Today’s evil often comes in the form of ransomware, keyloggers, or spyware, against which AntiVirus applications are usually an end-user’s only means of protection. But current security apps not only scan for malware, they also aid end-users by detecting malicious URLs, scams or phishing attacks. Generally, security apps appear so self-evidently useful that institutions such as online-banking providers even require users to install anti-virus programs.

However, we show that the installation of security applications, at least in the context of smartphones, can sometimes open the device to a number of new attack vectors, making the system more vulnerable instead of less vulnerable to attacks. In recent research we looked at Android security apps from renowned vendors such as Kaspersky Lab, McAfee, Androhelm, ESET, Malwarebytes and Avira. When conducting a study of the apps‘ security features (AntiVirus and privacy protection, device protection, secure web browsing, etc.), we found that a lot of security applications contained critical vulnerabilities. In a simple case, we would have been able to harm the app vendor’s business model by upgrading a trial version into a premium one at no charge. In other instances, attackers would be able to harm the end-user by completely disabling the malware-scanning engine remotely. Or how about accessing confidential data by exploiting broken SSL communication, broken self-developed crypto implementations or through SQL-injections? Yes, we can. On top of all that, we were able to bypass the secure browsing protection and abuse it for code execution. The most alarming findings, however, were security applications that we were able to actually turn into remote access trojans (RATs) or into ransomware.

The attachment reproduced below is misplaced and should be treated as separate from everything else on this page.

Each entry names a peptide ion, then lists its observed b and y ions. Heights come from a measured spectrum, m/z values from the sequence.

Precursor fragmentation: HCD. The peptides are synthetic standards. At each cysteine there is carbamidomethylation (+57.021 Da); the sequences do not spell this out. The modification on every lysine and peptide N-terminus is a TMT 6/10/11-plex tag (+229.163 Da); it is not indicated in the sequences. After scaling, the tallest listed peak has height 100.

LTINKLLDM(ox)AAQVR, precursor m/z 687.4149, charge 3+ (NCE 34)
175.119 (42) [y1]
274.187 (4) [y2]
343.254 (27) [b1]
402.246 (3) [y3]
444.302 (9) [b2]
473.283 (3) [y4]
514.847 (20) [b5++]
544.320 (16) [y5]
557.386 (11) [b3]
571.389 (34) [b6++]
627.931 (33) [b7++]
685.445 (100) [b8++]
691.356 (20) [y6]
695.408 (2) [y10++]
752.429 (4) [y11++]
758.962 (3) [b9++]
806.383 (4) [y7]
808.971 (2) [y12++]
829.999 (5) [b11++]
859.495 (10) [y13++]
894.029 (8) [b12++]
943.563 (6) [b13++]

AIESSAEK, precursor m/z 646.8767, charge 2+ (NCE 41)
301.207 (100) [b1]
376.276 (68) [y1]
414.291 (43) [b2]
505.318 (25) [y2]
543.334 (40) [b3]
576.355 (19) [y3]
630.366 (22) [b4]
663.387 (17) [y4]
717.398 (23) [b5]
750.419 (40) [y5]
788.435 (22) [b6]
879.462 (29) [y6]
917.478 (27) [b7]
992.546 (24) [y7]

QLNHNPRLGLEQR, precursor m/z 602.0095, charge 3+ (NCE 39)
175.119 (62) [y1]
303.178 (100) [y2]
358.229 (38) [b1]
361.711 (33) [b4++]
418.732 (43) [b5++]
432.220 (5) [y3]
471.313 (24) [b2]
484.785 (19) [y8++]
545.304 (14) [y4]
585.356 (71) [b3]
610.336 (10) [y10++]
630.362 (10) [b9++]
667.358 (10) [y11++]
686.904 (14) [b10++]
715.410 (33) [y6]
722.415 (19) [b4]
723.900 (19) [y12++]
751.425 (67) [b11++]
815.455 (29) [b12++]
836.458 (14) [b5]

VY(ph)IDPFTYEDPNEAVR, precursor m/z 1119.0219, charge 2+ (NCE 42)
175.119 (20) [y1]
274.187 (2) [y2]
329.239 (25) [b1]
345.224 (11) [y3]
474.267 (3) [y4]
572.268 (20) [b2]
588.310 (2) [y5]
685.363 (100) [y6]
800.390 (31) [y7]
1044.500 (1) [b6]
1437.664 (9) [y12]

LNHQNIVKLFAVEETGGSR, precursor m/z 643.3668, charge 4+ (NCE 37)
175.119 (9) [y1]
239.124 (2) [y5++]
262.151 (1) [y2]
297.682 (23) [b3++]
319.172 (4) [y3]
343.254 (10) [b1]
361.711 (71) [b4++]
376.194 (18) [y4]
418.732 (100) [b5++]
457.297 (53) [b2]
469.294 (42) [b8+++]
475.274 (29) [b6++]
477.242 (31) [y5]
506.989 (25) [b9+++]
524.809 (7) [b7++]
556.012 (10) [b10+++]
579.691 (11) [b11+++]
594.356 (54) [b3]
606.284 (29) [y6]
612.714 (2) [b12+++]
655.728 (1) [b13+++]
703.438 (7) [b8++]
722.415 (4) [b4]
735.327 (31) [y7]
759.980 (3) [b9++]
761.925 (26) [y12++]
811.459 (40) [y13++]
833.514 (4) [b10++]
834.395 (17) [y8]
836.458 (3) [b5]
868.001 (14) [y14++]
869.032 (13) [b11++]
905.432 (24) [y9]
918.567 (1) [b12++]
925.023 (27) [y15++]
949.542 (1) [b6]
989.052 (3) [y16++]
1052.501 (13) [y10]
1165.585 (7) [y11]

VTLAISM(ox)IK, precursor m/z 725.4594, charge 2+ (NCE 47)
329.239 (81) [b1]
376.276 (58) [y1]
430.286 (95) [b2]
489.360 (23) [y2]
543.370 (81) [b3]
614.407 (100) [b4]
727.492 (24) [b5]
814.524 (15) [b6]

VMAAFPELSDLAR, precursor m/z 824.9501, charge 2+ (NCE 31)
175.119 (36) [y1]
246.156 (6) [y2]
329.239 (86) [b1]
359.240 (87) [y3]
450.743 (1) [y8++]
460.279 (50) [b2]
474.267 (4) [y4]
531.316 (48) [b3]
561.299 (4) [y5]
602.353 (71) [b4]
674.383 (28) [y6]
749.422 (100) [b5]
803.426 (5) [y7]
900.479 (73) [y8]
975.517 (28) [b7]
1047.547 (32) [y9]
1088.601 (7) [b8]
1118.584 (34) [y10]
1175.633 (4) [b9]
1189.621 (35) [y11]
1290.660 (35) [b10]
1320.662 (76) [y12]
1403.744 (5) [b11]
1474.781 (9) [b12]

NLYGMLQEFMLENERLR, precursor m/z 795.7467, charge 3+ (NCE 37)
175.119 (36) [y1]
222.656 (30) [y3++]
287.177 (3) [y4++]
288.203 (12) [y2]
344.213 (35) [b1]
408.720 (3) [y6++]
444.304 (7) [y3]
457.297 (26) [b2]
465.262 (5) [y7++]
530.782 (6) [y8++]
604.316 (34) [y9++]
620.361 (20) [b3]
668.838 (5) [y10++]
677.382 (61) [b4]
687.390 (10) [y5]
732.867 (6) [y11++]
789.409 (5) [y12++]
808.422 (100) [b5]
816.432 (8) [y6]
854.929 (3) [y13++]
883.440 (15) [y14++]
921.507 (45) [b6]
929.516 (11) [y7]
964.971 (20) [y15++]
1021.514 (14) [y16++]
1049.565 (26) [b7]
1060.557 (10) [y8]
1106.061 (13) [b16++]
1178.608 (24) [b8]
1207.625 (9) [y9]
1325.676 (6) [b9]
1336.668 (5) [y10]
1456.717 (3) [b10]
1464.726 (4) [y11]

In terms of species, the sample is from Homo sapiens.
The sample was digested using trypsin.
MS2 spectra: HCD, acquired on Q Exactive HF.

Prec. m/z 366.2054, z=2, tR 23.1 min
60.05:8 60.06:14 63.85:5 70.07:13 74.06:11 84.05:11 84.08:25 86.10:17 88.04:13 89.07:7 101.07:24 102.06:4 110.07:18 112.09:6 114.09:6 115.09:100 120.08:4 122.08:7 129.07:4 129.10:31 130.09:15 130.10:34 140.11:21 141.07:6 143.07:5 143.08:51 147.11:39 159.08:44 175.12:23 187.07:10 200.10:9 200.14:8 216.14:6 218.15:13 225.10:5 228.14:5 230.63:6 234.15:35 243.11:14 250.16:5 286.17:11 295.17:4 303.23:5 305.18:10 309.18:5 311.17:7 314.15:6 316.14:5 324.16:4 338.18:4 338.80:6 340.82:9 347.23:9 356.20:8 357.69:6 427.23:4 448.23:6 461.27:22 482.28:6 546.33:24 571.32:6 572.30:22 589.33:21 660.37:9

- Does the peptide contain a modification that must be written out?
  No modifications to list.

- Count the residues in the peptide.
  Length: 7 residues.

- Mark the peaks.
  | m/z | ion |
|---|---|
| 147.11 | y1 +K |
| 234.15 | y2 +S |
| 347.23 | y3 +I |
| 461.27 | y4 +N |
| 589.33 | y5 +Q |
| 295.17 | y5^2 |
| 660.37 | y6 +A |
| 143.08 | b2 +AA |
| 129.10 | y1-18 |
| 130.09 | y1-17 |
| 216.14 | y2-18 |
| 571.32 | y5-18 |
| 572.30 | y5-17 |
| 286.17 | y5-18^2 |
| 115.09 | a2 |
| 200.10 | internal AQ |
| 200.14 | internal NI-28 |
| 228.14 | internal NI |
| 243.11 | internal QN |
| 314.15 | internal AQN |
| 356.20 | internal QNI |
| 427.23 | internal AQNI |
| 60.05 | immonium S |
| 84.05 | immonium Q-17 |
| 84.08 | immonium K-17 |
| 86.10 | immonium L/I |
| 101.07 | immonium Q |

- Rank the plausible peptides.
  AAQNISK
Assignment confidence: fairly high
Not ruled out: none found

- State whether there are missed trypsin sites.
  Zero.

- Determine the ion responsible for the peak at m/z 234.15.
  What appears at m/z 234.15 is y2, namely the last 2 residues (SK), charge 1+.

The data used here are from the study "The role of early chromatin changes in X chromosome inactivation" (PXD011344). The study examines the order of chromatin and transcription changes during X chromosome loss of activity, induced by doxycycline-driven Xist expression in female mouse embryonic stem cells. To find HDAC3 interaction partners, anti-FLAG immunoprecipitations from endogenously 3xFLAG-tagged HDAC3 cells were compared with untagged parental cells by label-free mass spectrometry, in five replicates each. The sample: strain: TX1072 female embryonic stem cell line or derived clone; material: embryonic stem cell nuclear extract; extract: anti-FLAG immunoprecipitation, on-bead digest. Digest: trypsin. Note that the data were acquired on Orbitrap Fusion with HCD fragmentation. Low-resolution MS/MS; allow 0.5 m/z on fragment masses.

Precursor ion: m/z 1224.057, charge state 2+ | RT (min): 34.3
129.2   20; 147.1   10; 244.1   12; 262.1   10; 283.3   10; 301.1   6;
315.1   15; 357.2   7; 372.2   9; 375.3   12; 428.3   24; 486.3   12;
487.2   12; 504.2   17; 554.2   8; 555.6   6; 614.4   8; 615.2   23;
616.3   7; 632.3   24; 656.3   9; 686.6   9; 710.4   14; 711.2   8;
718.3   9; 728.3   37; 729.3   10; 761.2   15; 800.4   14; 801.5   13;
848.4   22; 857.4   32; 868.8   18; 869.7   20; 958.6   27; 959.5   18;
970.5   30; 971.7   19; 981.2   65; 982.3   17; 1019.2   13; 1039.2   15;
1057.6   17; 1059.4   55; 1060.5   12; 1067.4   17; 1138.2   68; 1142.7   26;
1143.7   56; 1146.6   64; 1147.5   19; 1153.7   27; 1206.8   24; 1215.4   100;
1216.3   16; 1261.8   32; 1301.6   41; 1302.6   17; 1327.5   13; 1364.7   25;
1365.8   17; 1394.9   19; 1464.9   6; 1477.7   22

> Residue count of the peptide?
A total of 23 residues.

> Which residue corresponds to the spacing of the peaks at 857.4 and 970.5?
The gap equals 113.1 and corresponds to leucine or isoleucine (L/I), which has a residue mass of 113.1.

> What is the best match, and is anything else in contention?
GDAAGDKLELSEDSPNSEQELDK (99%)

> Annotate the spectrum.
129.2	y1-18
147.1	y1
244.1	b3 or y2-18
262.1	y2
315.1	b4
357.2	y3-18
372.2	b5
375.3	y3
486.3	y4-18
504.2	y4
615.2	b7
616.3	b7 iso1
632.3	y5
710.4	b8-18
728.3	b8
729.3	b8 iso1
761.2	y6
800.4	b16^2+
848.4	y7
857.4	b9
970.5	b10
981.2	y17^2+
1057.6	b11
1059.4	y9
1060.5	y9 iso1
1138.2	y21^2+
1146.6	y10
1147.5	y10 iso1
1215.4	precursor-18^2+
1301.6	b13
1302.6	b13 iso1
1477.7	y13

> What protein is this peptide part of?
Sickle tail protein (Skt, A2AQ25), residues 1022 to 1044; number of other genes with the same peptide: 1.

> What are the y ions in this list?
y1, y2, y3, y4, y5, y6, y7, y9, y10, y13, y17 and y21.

We looked into the following security applications:

  • AndroHelm Antivirus
  • Avira
  • Cheetahmobile
  • ESET
  • Kaspersky
  • Malwarebytes
  • McAfee (Intel Security)

We started the responsible disclosure process for all mentioned security vendors in November 2015 (we released our findings in June 2016).
There were no special reasons why we did not look into other security applications. Therefore, we do not know if other security applications also contain vulnerabilities. There is currently no plan to look into these applications.

For more details, please have a look into our advisories.


How to do it Wrong: Smartphone Antivirus and Security Applications Under Fire
Stephan Huber and Siegfried Rasthofer
In: DEF CON 24, August 2016. (slides, video)

(In-) Security of Smartphone AntiVirus and Security Apps
Stephan Huber and Siegfried Rasthofer
In: VirusBulletin 2016, October 2016. (pdf, slides, video)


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